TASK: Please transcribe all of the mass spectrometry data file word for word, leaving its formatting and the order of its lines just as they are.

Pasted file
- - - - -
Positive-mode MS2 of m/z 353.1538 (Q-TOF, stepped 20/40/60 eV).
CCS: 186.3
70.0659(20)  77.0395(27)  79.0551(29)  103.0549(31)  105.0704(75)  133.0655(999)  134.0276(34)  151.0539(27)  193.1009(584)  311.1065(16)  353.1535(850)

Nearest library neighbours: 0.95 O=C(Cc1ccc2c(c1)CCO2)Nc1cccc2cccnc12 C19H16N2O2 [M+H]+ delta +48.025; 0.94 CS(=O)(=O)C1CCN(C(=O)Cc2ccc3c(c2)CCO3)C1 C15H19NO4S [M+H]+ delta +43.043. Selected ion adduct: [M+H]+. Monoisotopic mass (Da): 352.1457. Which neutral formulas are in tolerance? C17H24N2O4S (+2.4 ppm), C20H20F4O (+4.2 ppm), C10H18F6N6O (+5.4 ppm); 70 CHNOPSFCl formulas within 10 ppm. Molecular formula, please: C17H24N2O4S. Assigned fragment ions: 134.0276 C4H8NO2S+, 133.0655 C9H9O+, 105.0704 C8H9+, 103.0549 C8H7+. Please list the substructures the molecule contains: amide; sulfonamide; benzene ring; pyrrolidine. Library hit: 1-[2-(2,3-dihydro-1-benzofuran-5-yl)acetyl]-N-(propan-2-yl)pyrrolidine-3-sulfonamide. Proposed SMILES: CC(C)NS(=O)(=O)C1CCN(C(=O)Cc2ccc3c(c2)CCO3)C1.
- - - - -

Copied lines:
Positive-mode MS2 of m/z 353.1538 (Q-TOF, stepped 20/40/60 eV).
CCS: 186.3
70.0659(20)  77.0395(27)  79.0551(29)  103.0549(31)  105.0704(75)  133.0655(999)  134.0276(34)  151.0539(27)  193.1009(584)  311.1065(16)  353.1535(850)

Nearest library neighbours: 0.95 O=C(Cc1ccc2c(c1)CCO2)Nc1cccc2cccnc12 C19H16N2O2 [M+H]+ delta +48.025; 0.94 CS(=O)(=O)C1CCN(C(=O)Cc2ccc3c(c2)CCO3)C1 C15H19NO4S [M+H]+ delta +43.043. Selected ion adduct: [M+H]+. Monoisotopic mass (Da): 352.1457. Which neutral formulas are in tolerance? C17H24N2O4S (+2.4 ppm), C20H20F4O (+4.2 ppm), C10H18F6N6O (+5.4 ppm); 70 CHNOPSFCl formulas within 10 ppm. Molecular formula, please: C17H24N2O4S. Assigned fragment ions: 134.0276 C4H8NO2S+, 133.0655 C9H9O+, 105.0704 C8H9+, 103.0549 C8H7+. Please list the substructures the molecule contains: amide; sulfonamide; benzene ring; pyrrolidine. Library hit: 1-[2-(2,3-dihydro-1-benzofuran-5-yl)acetyl]-N-(propan-2-yl)pyrrolidine-3-sulfonamide. Proposed SMILES: CC(C)NS(=O)(=O)C1CCN(C(=O)Cc2ccc3c(c2)CCO3)C1.